What gave rise to the calling of such a conference and that it is taking take place?

A great misfortune, the greatest misfortune in the history of the Jews, had befallen our people. A third of the entire Jewish people has been annihilated in a shameful manner by Hitlerist criminal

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fascism. All nations had victims in the war, but no other people suffered a loss like the Jewish people.

The great disaster and misfortune brought forth our conference.

Honored delegates and guests, let us keep this in mind during the entire time of our negotiations.

Therefore, because our misfortune is so large, we do not want the remaining fragment of our people to be ground among the wheels of the further evolution of human society. We must gather all of our strength, all of our remaining strength and say: we will live! And we will live equal to all of the nations! We must intercede for our further existence with deeds, just as our brothers and sisters, our closest and dearest in the Warsaw and Czenstochow ghettos did. We must gather together all of our material and spiritual strength, everyone in his area and further advance our people's life, not as individuals, but as a nation.

Let us have this in mind during our dealings.

Our conference was small at first, but it was very large in substance if we take into account that the focus of our activities is in only one city, one Jewish community, our home city, the city of our parents – Czenstochow.

I want to believe and I am certain of this that our conference will be permeated with the great will to help our surviving brothers and sisters in their present difficult situation and in their further existence and will obtain the most successful results with God's help.

I heartily greet you friend delegates and guests in my name and in the name of all our the members of the United Czenstochower Relief Committee in New York with an enthusiastic welcome and wish you and us fruitful work in the deliberations of the conference and successful results.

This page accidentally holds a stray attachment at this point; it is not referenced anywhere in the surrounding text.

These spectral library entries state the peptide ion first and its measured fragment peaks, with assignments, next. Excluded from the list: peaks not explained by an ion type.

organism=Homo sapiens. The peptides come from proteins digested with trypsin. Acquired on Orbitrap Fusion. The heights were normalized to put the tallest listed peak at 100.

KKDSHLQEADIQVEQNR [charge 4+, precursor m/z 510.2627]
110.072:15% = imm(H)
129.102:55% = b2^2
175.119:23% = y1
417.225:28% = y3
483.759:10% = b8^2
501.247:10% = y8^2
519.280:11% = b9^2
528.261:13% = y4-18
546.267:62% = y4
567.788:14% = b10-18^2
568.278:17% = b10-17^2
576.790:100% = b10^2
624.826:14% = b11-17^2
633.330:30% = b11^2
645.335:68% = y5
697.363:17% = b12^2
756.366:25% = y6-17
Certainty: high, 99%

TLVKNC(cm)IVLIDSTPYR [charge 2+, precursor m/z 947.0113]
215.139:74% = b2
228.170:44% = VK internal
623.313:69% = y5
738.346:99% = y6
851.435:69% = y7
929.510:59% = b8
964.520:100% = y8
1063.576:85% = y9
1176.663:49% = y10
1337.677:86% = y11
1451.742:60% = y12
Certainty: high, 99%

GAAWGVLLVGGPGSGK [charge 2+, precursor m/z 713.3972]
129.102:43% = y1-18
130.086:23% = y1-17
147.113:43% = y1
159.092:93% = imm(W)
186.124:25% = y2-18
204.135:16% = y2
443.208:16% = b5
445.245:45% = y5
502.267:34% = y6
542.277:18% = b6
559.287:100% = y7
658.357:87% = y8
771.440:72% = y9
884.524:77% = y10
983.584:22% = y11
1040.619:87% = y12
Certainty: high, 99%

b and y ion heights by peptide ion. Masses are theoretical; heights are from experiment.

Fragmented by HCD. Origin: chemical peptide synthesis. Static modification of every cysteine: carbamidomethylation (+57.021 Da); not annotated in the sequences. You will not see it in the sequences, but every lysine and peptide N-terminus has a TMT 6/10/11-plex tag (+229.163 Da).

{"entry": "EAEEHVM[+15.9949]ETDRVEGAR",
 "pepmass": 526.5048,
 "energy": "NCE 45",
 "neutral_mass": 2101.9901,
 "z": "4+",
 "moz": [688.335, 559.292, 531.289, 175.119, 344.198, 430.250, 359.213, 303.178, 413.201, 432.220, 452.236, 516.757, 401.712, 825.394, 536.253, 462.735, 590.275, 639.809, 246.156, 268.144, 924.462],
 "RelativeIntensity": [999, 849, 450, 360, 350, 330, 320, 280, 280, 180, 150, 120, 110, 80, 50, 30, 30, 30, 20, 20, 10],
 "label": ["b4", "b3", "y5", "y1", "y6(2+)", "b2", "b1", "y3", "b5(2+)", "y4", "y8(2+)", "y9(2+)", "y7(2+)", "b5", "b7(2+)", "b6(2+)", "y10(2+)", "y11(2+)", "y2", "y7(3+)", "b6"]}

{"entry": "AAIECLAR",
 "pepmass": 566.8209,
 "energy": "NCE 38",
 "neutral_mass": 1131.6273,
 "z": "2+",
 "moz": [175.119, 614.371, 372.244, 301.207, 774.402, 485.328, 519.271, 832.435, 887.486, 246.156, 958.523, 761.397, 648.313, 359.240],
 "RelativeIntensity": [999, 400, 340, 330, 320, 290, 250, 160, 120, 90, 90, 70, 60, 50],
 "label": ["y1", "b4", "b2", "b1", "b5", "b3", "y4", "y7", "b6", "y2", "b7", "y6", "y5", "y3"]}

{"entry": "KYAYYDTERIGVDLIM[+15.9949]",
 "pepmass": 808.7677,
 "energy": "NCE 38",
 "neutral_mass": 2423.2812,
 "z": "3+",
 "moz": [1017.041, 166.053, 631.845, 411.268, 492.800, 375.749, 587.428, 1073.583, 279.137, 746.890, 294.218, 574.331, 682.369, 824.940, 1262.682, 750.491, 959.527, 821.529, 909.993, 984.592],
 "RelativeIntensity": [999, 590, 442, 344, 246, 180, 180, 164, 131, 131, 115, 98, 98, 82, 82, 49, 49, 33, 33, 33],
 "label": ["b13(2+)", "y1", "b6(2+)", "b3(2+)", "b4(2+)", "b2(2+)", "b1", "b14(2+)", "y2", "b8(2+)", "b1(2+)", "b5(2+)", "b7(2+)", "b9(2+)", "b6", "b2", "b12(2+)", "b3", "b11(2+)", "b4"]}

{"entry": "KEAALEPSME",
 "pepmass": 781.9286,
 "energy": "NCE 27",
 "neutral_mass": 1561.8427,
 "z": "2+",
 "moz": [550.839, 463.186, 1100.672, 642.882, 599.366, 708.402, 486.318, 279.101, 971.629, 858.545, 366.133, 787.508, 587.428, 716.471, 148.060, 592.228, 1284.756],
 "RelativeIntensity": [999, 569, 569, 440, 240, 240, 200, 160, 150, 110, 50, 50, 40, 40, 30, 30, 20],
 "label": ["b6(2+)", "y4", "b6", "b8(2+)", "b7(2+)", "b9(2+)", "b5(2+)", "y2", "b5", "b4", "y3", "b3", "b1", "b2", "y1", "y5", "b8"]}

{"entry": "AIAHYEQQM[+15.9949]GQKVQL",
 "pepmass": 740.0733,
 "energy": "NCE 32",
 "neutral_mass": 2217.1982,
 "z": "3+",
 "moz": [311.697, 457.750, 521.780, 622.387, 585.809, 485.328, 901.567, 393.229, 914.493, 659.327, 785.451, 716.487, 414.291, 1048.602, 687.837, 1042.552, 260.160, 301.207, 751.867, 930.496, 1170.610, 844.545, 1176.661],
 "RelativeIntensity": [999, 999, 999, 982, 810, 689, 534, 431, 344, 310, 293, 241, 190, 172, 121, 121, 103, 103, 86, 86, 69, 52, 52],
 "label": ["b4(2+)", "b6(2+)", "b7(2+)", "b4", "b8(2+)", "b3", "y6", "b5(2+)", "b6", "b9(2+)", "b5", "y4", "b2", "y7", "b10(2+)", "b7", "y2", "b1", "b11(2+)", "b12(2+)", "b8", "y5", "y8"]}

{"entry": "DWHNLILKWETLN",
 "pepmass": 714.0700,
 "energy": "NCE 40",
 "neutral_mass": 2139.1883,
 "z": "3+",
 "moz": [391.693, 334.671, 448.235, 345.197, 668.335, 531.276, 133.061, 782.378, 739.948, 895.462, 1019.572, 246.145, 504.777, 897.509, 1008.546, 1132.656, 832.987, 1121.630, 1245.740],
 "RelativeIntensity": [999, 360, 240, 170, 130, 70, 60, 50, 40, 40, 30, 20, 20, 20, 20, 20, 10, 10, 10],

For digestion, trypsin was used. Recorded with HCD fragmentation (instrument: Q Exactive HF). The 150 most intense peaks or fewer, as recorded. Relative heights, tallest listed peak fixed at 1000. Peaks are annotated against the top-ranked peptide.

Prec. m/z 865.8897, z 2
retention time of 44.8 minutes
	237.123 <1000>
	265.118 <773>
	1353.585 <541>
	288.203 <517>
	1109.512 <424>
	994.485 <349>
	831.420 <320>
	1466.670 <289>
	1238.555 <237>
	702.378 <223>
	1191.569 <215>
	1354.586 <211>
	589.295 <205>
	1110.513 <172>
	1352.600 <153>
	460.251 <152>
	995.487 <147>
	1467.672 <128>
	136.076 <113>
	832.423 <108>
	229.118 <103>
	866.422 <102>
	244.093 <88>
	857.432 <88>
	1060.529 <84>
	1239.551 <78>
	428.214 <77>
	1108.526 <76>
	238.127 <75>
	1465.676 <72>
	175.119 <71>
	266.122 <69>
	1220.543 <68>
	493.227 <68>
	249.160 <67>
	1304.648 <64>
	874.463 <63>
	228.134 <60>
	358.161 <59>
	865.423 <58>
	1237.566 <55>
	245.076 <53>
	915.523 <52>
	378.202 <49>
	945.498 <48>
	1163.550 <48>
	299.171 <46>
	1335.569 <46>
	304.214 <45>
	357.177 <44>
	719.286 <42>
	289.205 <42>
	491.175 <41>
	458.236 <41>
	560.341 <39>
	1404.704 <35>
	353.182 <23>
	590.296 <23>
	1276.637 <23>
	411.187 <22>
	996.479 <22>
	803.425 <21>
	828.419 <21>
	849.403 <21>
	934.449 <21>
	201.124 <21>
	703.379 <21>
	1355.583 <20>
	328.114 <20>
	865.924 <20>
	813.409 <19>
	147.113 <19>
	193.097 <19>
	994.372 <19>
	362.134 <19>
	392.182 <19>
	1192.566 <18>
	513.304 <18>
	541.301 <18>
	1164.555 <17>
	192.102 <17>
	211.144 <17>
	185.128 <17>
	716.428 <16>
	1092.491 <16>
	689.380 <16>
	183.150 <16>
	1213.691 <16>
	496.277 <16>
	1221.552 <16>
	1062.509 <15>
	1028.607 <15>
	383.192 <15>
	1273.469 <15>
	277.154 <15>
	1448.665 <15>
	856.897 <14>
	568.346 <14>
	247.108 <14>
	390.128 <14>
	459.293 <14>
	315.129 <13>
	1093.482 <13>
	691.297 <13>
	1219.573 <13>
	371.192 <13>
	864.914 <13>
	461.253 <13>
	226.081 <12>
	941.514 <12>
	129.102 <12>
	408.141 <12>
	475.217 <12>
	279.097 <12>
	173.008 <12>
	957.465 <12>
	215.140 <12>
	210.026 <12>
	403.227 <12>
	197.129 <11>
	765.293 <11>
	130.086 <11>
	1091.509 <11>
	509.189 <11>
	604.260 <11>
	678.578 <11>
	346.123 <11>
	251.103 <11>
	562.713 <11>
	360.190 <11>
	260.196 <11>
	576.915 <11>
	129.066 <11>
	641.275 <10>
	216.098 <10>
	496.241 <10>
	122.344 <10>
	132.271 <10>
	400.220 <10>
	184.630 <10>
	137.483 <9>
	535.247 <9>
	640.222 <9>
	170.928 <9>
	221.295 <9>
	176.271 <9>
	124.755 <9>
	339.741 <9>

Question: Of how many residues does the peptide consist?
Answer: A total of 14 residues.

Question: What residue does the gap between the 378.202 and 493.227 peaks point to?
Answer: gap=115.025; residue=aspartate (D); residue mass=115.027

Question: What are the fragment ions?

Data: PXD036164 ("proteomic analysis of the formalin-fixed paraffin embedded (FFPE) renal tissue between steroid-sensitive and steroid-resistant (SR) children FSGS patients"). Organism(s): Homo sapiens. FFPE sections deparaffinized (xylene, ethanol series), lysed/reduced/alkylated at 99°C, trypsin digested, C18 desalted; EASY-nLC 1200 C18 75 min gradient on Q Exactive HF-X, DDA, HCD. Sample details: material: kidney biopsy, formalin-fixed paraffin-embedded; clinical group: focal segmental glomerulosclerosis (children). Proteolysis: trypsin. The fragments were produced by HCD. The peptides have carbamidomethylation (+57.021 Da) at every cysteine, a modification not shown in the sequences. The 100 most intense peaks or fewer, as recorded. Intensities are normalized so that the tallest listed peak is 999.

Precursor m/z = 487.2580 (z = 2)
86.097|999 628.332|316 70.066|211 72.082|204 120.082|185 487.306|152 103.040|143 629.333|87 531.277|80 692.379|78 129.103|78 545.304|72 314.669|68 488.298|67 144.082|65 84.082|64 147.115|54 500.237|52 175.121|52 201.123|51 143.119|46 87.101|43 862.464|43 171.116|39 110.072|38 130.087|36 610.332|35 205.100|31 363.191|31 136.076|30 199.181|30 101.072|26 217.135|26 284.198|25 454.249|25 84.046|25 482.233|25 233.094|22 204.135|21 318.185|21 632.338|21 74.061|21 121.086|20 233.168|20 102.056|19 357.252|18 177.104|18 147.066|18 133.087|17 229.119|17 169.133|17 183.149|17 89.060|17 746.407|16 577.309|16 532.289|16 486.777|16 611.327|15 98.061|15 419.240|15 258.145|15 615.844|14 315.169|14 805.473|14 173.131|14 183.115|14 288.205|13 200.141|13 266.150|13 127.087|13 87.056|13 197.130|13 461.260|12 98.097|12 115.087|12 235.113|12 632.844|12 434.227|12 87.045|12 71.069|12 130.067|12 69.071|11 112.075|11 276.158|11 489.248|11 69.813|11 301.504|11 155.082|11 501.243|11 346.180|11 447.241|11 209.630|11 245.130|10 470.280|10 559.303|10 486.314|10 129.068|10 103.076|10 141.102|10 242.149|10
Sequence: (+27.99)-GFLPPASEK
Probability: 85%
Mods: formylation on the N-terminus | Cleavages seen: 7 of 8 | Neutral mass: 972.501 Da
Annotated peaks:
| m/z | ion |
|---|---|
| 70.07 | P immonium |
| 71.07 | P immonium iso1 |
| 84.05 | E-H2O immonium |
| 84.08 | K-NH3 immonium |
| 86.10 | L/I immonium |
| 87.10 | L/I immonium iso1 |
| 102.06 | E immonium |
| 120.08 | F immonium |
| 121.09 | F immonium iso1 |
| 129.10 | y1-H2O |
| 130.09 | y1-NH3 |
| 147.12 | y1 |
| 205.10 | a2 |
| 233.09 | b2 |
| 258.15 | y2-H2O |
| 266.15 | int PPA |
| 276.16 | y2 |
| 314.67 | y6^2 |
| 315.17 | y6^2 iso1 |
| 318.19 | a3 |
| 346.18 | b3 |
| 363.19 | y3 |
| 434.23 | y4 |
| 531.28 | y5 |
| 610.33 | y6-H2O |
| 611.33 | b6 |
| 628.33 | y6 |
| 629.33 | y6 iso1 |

Friend Sol Baum, on behalf of the Educational Union in Chicago, Friend Moshe Ceszinski – Independent Union in Chicago, Friend Harry Goldberg – Czenstochower Aid Union in Toronto, [female] Friend Rose Hofman – Aid Society in Chicago, Friend Isidor Gliksman – Czenstochower Aid Union in Detroit. A telegraphic greeting from Friend Harry Grauman in the name of the Aid Union in Los Angeles also was read. The feeling of the delegates at the conference toward the greeting was most clearly expressed by Friend Moshe Ceszinski from which we here present several excerpts:
“I have traveled almost a thousand miles in order to meet with you again. Like many of you, hundreds of times I have dreamed, fantasized and looked for ways as to how and when to meet with you face to face and to share the grief of our large catastrophe and organize the work for our refugees.

“I have two strong contradictory feelings of joy and grief. I cannot hold back the tears at the horrible Jewish destruction in general and of Czenstochow in particular.

“However, here at the meeting, may the evil eye spare us, there is such a large number of friends whom the 'sword of Damocles' of the murderers did not reach and we represent a Czenstochower Jewish organized community of many thousand Jews who were brought here by the wave of immigration before the Nazi hangmen began the bloody task of murdering and annihilating our most beautiful, most beloved and dearest whom we left in our old home. We cannot suppress the feeling that this was lucky not only for us personally, but for the entire Jewish people.

We here, on American soil, over time grew strong, matured socially, nationally, and in many ways. This is seen at today's conference and in that we have set as a goal the publication of the book, Czenstochower Yidn.